E-tailers check list for Black Week and Christmas

November 12, 2019

Black Week and Christmas are rapidly approaching and e-commerce is facing its most hectic period. A lot can happen when there is a greater-than-normal load on your e-commerce site, and something going wrong can have dire consequences. You have to be prepared lest your customer experience be impacted by high traffic, e.g. in the form of delayed response times or, in the worst case, that the site crashes. That’s why we put together a check list of concrete tips for ideally preparing for a period in which uptime and response times are vital.
Getting started late? Keep in mind that it's better to have a simple plan than none at all. If you can’t check off everything, at least ensure that you have an overall plan. Start with the most business critical aspects and work from there. Good luck!

1. Assign a project manager

Black Week and Christmas retail are a project in and of themselves in which many people are involved (in-house and out at suppliers) making it’s easy to miss or forget things. Therefore, it is important to assign a project manager to be responsible for ensuring your progress. If you don’t have the time or resources in-house, you may benefit from bringing in an external resource during this period. You will be paid back for investing in this many times over since you can reuse and refine the processes you set now for the coming years.

2. Identify business parameters 

It is important to prepare by setting clear targets. Start from your current situation, compare it to last year and define your expected targets and a best case scenario.Use existing data and set the most important KPIs for your particular line of e-commerce – visits, response times, sessions, turnover, etc. For your e-commerce site, also set performance limits that, once reached, you will need to take particular measures in the case something arises. If you already have a good idea of your KPIs from the start, you will actually be working from real data rather than just a feel for how things are going. This way, you can set real fact-based targets for what you want to achieve rather than let your decisions be determined by emotion.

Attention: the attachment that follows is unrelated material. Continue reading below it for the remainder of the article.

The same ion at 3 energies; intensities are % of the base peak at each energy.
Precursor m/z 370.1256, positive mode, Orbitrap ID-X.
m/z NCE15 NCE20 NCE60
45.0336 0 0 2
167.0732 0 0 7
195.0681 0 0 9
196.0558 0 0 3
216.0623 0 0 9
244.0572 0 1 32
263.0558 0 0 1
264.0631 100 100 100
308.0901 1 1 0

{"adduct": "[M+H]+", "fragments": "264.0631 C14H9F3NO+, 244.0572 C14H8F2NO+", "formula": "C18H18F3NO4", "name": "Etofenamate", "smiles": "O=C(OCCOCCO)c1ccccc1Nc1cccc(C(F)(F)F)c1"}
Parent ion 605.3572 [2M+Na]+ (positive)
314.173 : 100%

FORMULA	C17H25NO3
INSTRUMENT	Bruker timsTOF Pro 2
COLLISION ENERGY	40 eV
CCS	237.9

3. Involve your suppliers

Compile a list of your suppliers and document areas of responsibility and contact persons. Distribute this information to your other suppliers as well as to your own organization so everyone knows who to contact should anything unexpected arise. It is good to have one supplier (preferably a technical implementation partner) as your single point of contactwho can be in charge of the contact chain. 

Your e-commerce is an ecosystem of services – from main suppliers such as platform and operational suppliers to technical implementation partners and all auxiliary services, such as for payments, etc. It goes without saying that it is vital that you are clear in your communication with your most business-critical suppliers. In addition to supplying contact information, it is important to inform suppliers of your market plan as well as through which channels your promotions will be distributed so that everyone is aware of and prepared for possible peaks on your site. 

4. Set processes for communicating and for taking measures should something arise